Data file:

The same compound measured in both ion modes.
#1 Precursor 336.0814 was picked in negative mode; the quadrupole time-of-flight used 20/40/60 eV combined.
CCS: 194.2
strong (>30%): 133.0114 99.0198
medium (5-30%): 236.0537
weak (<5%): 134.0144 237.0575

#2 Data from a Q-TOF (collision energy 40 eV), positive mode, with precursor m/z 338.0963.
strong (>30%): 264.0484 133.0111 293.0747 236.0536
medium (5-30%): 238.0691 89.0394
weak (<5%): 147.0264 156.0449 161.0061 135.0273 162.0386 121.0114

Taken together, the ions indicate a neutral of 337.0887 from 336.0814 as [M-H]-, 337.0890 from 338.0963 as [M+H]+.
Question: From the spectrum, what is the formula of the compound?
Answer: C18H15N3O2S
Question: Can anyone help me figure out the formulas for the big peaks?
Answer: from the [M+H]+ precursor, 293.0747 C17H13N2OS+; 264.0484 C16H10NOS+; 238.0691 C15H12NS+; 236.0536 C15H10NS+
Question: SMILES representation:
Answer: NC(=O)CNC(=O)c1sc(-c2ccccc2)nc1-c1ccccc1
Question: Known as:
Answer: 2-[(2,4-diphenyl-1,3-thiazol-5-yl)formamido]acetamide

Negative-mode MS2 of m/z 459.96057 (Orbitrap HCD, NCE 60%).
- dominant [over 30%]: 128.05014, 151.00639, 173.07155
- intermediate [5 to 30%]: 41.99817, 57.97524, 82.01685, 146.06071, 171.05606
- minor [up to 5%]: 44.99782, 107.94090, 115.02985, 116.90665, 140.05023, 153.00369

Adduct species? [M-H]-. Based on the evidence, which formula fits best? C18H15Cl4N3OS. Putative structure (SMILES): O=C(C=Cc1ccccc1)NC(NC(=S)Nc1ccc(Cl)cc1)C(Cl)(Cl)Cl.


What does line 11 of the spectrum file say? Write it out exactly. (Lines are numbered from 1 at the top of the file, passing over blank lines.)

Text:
Taken together, the ions indicate a neutral of 337.0887 from 336.0814 as [M-H]-, 337.0890 from 338.0963 as [M+H]+.